Hiring the best
By Christopher Ram
September 19, 1999
Management gurus have advanced their own ideas on what it will take for businesses to survive much less prosper in the twenty-first century. The reality, tough though it may seem, stares event he meekest of the minds in the face. Perhaps the title of Bill Gates latest book "Business at the speed of Thought" may seem an appropriate summation of what the future holds. In the predicted "world of accelerating change" the future threatens to think and act in real time or die.
The past has revealed a shift in management thinking from torrid management principles to focus on a softer approach where employees help to shape the future of the company.
Accomplished writer and speaker on "Leadership" Stephen Covey in his contribution to "Rethinking the Future" noted that a company's success is "about creating an empowered workforce around a common sense of meaning and vision, around a value system that is principle based and then tapping into the power of that workforce in order to compete in the global economy".
Covey recognises that people are the most valuable assets in an organisation, capable of achieving almost anything provided that the will and opportunity to unleash human potential, tremendous energy and creative power is given.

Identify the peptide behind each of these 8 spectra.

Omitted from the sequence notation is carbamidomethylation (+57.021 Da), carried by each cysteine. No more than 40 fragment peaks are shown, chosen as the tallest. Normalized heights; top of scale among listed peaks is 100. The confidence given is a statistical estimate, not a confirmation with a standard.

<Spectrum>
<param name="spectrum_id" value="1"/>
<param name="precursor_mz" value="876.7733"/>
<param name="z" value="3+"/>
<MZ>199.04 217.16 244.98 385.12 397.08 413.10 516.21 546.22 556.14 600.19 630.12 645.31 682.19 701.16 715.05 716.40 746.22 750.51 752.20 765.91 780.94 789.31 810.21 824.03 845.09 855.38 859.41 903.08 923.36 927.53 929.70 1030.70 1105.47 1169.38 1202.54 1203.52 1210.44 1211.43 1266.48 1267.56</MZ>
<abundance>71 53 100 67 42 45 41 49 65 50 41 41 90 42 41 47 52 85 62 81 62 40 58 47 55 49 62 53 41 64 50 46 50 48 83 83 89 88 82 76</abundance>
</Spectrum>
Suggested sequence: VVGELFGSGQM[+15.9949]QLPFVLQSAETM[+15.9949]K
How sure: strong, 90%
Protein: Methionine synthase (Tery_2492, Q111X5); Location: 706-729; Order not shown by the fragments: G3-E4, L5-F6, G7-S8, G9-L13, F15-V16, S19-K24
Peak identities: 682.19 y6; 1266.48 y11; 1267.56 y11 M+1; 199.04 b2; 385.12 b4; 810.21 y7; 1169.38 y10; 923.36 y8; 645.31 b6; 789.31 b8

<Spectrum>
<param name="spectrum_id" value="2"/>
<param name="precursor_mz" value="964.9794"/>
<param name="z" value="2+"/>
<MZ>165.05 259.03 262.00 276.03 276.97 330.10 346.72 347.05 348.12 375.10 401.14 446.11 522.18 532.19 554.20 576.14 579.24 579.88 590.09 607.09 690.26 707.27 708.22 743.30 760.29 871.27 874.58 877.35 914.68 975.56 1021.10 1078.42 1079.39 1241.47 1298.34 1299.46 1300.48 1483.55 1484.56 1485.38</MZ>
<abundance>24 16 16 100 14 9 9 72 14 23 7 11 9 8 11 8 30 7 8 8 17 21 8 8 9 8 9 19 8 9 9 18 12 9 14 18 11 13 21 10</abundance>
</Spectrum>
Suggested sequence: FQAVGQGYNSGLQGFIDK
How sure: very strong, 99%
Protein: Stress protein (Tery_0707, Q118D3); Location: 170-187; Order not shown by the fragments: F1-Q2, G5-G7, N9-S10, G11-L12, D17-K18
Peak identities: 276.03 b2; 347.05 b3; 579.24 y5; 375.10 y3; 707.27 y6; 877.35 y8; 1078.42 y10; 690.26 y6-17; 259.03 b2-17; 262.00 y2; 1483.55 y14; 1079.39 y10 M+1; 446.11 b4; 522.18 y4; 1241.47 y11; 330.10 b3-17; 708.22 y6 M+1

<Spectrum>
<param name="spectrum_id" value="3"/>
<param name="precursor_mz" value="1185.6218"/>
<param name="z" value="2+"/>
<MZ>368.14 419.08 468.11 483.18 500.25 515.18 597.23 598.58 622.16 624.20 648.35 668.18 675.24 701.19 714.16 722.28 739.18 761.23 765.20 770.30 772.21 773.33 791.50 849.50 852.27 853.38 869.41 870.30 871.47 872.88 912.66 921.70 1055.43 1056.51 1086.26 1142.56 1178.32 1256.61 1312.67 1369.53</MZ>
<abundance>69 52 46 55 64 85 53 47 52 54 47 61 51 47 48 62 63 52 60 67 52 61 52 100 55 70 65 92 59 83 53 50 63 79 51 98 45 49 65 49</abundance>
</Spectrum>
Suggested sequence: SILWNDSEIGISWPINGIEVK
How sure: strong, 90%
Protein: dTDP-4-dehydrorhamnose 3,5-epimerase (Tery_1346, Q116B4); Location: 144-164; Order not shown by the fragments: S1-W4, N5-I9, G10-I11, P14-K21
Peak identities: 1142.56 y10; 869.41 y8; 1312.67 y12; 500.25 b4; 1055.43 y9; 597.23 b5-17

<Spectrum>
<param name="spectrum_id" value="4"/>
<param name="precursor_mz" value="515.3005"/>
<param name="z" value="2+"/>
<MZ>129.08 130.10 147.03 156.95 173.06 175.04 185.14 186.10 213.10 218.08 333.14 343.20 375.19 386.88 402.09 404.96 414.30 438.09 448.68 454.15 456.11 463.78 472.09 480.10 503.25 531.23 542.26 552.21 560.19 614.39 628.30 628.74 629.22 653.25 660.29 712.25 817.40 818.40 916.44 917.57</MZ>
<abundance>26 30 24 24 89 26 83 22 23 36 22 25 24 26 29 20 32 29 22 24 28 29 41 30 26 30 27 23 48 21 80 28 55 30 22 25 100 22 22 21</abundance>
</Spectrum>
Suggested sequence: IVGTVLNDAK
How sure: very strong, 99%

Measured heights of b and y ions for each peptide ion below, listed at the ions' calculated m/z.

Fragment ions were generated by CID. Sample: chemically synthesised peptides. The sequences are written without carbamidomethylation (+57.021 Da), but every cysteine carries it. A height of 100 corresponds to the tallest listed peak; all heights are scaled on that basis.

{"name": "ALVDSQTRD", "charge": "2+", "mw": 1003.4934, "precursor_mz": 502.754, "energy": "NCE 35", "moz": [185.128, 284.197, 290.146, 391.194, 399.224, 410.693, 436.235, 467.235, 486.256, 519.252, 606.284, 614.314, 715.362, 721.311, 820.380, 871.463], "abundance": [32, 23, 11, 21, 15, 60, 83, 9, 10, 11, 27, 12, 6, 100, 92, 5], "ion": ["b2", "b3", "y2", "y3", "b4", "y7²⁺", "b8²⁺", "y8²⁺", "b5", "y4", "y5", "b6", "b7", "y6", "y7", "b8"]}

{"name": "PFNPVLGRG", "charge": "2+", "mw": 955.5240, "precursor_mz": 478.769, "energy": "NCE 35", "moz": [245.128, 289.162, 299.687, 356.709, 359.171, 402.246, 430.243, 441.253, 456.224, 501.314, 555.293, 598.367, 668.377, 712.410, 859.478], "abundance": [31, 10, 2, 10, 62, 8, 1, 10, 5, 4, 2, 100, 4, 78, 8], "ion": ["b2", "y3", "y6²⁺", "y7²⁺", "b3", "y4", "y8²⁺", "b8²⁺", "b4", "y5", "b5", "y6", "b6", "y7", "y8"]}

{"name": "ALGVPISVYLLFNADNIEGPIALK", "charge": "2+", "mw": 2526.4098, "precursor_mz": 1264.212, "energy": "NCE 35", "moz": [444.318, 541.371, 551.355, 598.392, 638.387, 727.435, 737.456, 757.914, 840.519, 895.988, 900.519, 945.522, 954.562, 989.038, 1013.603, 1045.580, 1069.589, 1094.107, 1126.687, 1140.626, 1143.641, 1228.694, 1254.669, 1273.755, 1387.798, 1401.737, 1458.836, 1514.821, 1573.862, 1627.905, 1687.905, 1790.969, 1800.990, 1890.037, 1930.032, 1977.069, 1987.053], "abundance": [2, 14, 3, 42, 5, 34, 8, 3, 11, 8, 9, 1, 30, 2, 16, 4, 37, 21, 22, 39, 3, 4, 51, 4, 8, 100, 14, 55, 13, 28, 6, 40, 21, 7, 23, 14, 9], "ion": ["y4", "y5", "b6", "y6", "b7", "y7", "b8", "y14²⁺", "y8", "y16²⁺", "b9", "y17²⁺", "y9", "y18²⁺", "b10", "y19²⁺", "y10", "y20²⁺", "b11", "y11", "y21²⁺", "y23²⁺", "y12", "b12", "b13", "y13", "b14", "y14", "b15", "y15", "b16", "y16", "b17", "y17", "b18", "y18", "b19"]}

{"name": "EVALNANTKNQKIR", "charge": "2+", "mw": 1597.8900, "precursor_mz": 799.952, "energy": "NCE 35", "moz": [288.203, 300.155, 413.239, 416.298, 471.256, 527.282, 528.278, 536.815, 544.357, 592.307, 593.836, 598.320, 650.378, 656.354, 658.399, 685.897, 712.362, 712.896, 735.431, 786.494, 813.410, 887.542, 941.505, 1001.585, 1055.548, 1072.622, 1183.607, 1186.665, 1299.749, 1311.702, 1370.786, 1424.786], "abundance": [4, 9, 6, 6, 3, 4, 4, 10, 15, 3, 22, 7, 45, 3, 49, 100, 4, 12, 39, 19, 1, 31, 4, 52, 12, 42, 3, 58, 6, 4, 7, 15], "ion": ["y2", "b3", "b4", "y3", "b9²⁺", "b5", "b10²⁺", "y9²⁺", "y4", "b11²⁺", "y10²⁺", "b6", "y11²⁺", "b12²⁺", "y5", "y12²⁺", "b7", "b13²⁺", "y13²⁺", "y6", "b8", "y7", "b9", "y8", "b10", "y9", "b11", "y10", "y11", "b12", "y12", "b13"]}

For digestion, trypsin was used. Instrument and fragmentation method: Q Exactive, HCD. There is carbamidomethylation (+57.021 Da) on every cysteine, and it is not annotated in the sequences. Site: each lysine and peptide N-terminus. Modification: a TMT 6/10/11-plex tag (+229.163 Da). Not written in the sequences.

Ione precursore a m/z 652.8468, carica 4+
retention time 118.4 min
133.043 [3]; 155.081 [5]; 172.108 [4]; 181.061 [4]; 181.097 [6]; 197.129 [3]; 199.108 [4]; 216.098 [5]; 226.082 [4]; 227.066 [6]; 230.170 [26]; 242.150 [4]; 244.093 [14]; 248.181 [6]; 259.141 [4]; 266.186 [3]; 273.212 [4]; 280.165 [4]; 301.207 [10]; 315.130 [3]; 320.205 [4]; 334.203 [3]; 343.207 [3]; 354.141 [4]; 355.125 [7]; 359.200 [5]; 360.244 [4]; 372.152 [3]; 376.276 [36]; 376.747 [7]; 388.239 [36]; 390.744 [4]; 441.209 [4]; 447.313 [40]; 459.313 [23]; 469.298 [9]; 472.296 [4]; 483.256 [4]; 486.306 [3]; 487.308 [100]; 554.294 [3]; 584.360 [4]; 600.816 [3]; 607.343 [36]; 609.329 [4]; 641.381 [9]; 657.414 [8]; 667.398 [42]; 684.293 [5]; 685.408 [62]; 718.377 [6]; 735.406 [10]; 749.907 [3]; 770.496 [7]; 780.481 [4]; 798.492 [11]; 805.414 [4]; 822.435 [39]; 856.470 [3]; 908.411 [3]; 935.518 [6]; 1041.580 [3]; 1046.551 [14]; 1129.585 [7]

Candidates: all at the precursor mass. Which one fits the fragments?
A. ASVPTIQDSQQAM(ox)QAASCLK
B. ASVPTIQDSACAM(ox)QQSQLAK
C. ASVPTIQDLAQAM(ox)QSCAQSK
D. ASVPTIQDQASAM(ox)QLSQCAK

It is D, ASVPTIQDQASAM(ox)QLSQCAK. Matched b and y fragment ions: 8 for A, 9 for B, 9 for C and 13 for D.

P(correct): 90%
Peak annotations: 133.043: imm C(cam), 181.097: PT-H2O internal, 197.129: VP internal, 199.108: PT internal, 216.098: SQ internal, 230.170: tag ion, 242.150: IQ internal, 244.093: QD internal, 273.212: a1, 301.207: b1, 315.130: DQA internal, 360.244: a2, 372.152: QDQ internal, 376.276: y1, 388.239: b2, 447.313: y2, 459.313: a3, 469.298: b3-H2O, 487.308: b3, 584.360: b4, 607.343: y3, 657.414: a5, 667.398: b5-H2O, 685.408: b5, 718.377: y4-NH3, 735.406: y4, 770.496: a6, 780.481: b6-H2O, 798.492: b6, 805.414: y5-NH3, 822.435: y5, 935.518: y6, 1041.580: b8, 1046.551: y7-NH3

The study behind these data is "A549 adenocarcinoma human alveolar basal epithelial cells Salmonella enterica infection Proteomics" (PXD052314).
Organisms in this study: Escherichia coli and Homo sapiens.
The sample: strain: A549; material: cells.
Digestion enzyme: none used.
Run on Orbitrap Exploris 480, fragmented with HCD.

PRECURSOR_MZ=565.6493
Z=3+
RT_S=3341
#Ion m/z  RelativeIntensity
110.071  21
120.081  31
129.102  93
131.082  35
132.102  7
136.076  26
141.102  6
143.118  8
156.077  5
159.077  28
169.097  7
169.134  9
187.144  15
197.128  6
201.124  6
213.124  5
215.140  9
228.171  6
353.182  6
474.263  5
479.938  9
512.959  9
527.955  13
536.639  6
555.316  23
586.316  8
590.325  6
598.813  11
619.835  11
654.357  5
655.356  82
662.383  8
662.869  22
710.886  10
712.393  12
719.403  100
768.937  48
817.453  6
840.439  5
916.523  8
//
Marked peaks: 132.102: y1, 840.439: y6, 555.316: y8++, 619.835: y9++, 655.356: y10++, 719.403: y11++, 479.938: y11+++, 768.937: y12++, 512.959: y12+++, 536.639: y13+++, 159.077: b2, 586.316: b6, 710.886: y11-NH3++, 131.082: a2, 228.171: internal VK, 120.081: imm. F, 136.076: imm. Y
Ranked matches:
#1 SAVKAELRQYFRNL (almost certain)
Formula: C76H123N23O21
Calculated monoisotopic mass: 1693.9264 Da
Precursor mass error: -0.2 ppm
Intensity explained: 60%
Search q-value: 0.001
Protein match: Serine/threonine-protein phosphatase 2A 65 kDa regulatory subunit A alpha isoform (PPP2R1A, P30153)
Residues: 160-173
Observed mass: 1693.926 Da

The first step to tapping into the potential of an organisation's human resources is to recruit, train and retain the right type of employees who will share the organisation's vision, objectives and corporate culture and then allowing them the room, the resources and the motivation to deliver results.
The importance of adopting the organisation's culture i.e. actions unconsciously reinforced as result of deeply shared values is critical to the existence of a prosperous relationship between employer and employee.
The selection process in recruiting staff therefore ought to be of significant importance to any organisation hoping to exist in the real-time business world.
Recent surveys show as reported in the Harvard Business Review that between 30% and 50% of all executive-level appointments end in firing or resignation.
Though sourcing and hiring employees with an understanding of the organisation's culture has always been challenging, hiring has been made more difficult by external factors such as changes in the economy, shifting demand of "certain types" of employees, deviations from the nature and functions of various ranks, relatively new concepts of organisational forms and incorrect assessment from interviews.